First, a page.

Produced by Centerstage Productions in association with the Film Development Council of the Philippines.

Graded A by the Cinema Evaluation Board.

Nora Aunor reaffirms her status as the Superstar of Philippine movies through her outstanding performance in the internationally-acclaimed film, Thy Womb.


An infertile midwife (Nora) actively seeks out a second wife who will bear a child for her husband (Bembol Roco), whom she loves dearly.

Poignant and moving, this film is a story of selfless love as much as it is a lyrical ode to Tawi-Tawi.

As’s review of Thy Womb points out, Brillante is able to weave the personal (one’s notion of selfless love, joy, sadness) with the cultural (how one’s actions, choices, thoughts are dictated by society) and the national (Tawi-Tawi’s socio-political setting).

Watching La Aunor perform with her famous expressive eyes is well worth the price of a movie ticket to this year’s Metro Manila Film Festival.

(CLICK HERE to read’s review of Thy Womb)


A technically excellent addition to films that tackle aswang folklore.

Director: Erik Matti.

Stars: Dingdong Dantes, Lovi Poe, Janice de Belen, Joey Marquez , LJ Reyes.

Produced by Reality Entertainment, Mothership, PostManila, GMA Films, and Agosto Dos Pictures.


Graded B by the Cinema Evaluation Board.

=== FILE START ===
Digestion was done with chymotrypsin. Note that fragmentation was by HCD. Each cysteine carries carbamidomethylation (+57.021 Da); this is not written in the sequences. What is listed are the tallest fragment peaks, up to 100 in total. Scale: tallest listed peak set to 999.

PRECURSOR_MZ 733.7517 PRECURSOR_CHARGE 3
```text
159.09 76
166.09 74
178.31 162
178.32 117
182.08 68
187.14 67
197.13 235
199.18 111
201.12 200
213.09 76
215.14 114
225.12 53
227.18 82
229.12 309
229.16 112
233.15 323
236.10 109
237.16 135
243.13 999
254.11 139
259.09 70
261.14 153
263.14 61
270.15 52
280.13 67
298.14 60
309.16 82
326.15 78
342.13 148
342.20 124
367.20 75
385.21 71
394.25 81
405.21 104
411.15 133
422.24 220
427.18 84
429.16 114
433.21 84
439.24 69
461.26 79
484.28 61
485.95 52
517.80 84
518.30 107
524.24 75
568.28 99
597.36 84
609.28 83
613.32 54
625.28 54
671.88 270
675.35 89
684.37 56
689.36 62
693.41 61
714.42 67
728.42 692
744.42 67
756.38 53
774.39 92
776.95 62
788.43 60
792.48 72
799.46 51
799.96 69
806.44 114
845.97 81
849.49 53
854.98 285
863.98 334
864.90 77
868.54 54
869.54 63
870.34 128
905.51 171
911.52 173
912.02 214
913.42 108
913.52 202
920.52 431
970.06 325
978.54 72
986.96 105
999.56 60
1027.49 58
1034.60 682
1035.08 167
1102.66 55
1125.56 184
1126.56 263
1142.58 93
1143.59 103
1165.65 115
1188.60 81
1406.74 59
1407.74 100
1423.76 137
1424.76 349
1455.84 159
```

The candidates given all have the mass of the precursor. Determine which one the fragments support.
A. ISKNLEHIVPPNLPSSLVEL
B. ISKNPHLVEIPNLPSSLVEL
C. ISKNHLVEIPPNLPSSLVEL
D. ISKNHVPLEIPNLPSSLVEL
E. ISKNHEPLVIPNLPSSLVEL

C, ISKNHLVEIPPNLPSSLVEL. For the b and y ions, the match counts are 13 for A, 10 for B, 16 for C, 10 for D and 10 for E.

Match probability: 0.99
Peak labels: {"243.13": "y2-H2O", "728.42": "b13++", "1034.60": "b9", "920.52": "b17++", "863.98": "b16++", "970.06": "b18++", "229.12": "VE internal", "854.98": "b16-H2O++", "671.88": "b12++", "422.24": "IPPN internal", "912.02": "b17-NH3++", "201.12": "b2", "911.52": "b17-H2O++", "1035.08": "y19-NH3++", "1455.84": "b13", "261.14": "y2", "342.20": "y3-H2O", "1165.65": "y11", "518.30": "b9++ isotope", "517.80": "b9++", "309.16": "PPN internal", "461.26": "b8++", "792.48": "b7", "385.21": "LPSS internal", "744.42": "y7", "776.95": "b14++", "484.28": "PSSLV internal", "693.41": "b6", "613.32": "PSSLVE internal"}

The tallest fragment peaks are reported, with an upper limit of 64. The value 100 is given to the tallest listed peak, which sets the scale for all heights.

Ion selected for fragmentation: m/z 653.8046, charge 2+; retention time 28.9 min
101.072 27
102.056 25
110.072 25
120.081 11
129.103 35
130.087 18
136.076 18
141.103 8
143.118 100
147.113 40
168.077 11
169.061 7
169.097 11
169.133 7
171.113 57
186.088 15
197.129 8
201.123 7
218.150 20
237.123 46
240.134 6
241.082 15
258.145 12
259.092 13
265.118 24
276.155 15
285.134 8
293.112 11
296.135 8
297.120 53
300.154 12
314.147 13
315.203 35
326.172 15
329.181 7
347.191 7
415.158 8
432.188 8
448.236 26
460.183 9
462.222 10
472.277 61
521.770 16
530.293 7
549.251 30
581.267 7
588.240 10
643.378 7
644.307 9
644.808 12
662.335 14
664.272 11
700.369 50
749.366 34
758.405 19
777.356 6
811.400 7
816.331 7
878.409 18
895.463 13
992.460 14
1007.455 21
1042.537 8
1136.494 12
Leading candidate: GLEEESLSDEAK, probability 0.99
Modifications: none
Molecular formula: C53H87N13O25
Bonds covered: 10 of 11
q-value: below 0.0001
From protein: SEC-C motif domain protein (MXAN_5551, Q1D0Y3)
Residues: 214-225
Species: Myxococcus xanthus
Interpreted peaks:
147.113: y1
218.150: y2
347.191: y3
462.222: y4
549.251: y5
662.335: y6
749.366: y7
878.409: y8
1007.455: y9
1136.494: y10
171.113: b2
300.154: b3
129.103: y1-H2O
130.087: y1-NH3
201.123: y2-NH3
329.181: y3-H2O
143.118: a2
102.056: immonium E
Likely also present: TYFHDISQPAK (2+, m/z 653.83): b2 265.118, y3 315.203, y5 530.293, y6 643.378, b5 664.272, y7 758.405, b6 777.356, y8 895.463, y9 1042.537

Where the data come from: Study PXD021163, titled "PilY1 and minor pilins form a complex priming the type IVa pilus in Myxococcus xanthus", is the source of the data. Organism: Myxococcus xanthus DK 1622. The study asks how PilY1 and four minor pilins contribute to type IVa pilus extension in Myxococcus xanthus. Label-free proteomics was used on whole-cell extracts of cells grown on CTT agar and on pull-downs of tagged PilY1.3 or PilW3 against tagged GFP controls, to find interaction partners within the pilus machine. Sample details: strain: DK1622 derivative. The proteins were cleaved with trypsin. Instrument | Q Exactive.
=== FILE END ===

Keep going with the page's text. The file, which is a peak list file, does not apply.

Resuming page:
In Tiktik: the Aswang Chronicles, more than 70 Filipino artists labored for 12 months to complete the computer-generated images (CGI) and post-production work needed for the movie, which boasts of being the first to completely embrace green screen technology.

As a result, moviegoers are offered stunning visuals and graphic novel-inspired backgrounds that are proudly Pinoy made. In terms of visual and technical proficiency, Tiktik is a stand-out film that sets the bar high.

As the characters struggle to survive the assault of an army of aswangs, distinct Pinoy humor alleviates the grimness of the situation. However, this is also where the film hits a snag.

When humor is injected in a horror film, the balance is, at best, delicate. Too much of it at the wrong moments can render the horror mute, even comical. Too little of it throughout the movie can render the horror too serious, even self-conscious.


In Tiktik, the director errs on the side of too much at the wrong moments.

Especially in the climatic scenes, when the assault of the aswangs is overwhelming, when their numbers have grown and their visciousness has become more pronounced, when victory is almost certainly theirs, the director has no business putting in an unbelievable scene where the three males guarding the females sit on a couch, cozy up to each other, and say their goodbyes.

The male bonding elicits laughs, which would not be wrong in itself. But the laughs come with agitated screams from the audience: "Will you stop it already! The girls and the baby are upstairs, in great danger of being eaten alive!"

Still, if only for the CGI and the great intentions of the producers, this film is a good ride.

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Watching Nora Aunor perform with her famous expressive eyes in Thy Womb is well worth the price of a movie ticket to this year’s Metro Manila Film Festival.